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Fluorescent nanosensors offer rapid pathogen detection

02 Dec 2020

Ruhr-University Bochum and partners develop structures that react to presence of harmful molecules.

A new method for detecting bacteria and infections could reveal the presence of harmful pathogens more rapidly than existing techniques.

Developed by a team including Ruhr-University Bochum, the University of Göttingen, and Fraunhofer IMS, the technique is based on nanotubes that fluoresce in the near-IR range. The study was published in Nature Communications.

Although the concept of using nanomaterials as biosensors has been the subject of much recent research, remote optical detection of bacteria with the selectivity and sensitivity needed for effective clinical use is said to have remained a challenge.

"The sensor requirements for the detection of bacteria are very high, because infections or contaminations are a highly complex biochemical process," noted the team in its published paper.

"Additionally, one sensor alone could not be selective enough. Therefore fast and contact-free local detection without extensive sample taking and processing could advance the field of personalized pathogen diagnostics."

The project's solution is based on semiconducting single-walled carbon nanotubes (SWCNTs), whose novel optical and electrical properties are already attractive for a number of applications, including photovoltaics and environmental monitoring.

SWCNTs are known to capable of fluorescing in the the near-IR regime, opening up biophotonics applications thanks to the potentially decreased absorption and scattering of light from such structures within living tissues, plus ultra-low background fluorescence.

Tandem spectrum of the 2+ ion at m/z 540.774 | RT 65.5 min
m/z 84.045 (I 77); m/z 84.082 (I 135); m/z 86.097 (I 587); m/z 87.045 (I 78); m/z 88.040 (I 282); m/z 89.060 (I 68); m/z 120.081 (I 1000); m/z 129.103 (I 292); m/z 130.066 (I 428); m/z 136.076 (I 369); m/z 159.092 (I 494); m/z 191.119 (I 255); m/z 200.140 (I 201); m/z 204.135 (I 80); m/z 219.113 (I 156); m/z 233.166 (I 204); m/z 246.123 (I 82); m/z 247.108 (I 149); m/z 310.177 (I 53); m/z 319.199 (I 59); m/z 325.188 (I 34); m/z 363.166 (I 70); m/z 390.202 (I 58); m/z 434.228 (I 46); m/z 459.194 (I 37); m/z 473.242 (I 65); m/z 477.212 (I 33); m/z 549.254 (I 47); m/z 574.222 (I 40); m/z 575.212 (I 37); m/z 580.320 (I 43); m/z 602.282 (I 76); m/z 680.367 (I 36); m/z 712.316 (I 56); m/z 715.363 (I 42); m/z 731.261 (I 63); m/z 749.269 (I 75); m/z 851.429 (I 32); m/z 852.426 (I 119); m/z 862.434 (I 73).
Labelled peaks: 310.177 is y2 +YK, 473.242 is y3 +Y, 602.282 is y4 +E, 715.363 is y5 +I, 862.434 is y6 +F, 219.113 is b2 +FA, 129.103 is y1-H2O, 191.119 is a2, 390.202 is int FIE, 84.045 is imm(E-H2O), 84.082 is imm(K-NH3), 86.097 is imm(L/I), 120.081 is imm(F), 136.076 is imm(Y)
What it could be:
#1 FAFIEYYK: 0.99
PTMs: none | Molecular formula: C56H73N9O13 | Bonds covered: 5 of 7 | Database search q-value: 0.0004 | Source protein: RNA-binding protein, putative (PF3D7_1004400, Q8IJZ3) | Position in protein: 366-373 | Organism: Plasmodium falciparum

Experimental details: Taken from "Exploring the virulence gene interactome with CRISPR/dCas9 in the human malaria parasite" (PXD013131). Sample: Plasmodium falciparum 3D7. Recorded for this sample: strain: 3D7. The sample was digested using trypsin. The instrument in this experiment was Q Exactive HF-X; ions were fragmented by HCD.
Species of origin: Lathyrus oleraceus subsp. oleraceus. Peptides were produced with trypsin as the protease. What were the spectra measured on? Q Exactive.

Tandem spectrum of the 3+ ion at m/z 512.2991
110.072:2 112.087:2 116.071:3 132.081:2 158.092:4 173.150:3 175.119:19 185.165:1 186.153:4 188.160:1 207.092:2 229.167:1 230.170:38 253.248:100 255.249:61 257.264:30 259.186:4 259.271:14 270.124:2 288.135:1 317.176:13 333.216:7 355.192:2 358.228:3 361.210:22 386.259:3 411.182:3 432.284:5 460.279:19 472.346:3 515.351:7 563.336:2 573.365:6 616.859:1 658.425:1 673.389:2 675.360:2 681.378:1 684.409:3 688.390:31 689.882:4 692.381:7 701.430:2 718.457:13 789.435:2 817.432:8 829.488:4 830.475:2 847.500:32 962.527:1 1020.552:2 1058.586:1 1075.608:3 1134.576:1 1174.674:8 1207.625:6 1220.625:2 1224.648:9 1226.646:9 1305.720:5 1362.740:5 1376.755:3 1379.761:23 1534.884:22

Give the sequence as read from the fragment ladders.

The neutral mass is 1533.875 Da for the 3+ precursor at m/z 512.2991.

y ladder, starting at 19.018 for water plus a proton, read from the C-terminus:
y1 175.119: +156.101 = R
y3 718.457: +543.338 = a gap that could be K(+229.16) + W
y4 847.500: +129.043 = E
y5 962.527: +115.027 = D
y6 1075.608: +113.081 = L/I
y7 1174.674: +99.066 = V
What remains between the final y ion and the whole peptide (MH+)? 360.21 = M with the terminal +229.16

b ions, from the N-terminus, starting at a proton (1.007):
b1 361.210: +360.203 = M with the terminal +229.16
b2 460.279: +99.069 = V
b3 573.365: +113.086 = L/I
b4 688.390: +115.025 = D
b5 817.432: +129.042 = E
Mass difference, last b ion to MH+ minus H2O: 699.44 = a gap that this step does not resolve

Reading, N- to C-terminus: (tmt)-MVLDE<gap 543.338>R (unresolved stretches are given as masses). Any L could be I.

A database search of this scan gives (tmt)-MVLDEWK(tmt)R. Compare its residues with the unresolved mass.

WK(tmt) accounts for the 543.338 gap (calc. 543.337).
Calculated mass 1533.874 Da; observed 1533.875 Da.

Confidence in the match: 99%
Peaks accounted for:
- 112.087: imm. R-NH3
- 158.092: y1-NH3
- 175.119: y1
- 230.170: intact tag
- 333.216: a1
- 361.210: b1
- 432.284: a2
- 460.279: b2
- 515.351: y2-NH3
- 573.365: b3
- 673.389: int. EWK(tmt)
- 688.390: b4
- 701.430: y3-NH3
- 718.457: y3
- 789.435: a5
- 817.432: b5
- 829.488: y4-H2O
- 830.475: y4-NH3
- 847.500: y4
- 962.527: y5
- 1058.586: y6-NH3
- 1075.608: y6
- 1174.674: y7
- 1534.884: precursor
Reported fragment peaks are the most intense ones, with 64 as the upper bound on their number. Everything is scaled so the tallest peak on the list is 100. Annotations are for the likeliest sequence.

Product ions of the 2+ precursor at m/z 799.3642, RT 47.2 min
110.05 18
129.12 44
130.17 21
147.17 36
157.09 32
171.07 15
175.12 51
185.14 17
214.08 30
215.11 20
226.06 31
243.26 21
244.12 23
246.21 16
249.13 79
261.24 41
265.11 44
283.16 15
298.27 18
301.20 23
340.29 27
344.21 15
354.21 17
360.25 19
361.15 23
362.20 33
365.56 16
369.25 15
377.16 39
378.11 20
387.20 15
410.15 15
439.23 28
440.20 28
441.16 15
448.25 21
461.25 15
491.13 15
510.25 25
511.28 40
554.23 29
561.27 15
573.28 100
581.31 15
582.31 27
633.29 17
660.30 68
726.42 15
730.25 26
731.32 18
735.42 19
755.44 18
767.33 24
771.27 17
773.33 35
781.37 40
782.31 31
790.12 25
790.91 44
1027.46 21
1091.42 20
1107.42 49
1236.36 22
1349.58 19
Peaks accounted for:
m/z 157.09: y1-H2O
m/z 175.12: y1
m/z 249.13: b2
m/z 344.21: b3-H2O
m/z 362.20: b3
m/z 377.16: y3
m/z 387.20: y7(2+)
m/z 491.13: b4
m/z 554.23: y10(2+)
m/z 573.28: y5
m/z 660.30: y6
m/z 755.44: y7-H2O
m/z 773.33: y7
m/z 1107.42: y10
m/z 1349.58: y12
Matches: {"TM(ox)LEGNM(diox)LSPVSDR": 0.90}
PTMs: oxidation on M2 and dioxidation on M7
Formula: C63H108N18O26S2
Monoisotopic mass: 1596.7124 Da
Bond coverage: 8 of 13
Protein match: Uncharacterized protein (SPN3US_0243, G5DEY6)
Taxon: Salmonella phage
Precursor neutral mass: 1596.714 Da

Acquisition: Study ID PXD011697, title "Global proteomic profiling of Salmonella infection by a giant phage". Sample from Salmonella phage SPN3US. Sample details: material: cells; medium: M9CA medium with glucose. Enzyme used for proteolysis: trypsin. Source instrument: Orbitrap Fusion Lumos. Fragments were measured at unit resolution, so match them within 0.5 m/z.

The fluorescence behavior of SWCNTs can also be altered by the presence of certain molecules in their environment, a phenomenon the new project intended to exploit. Conjugating carefully selected peptides onto the SWCNTs would allow the synthesis of nanotubes designed to be affected by bacterial metabolites and virulence factors, such as the presence of cell wall components, chelating molecules, and enzymatic activity.

The project envisaged incorporating modified fluorescent nanosensors into a polyethylene glycol hydrogel array, on which bacteria could be grown. When molecules released from the bacteria reached the SWCNTs, the sensor array's near-IR spectral fingerprint will be altered in ways characteristic of the particular pathogens.

Detection of infections on intelligent implants

"The fact that the sensors work in the near-IR range is particularly relevant for optical imaging, because in this range there are far fewer background signals that can corrupt the results," says Sebastian Kruß of RUB. "Since light of this wavelength penetrates deeper into human tissue than visible light, this could enable bacteria sensors to read out even under wound dressings or on implants."

In trials the team integrated nine nanosensors into a hydrogel array, creating a spatially encoded sensor pattern intended to produce a near-IR fingerprint of bacterial activity after suitable data analysis of the spectral output.

The project also employed chirality-purified SWCNTs so that multiple sensors could be spectrally encoded as well, at 900, 1000 and 1250 nanometers, and used for hyperspectral differentiation of important bacteria.

Tests using six of the most prominent bacteria responsible for post-surgery infections in artificial joint implants showed that remote near-IR imaging from more than 25 centimeters away from the hydrogel could successfully identify and distinguish the bacteria. In addition the spectrally encoded sensors allowed differentiation of two major pathogens, P. aeruginosa and S. aureus, at depths above five millimeters.

Further development could see a multiplexing approach, using different near-IR fluorescent nanosensors to enable not only remote detection and differentiation of important pathogens, but also the development of smart surfaces for clinical applications.

"In the future, this could constitute the foundation for optical detection of infections on intelligent implants, as sampling would no longer be required," commented Robert Nißler from the University of Göttingen.

"It would allow the healing process or a possible infection to be detected quickly, resulting in improved patient care. But the possible areas of application are not limited to this. For example, improved rapid diagnosis of blood cultures in the context of sepsis is also conceivable in the future."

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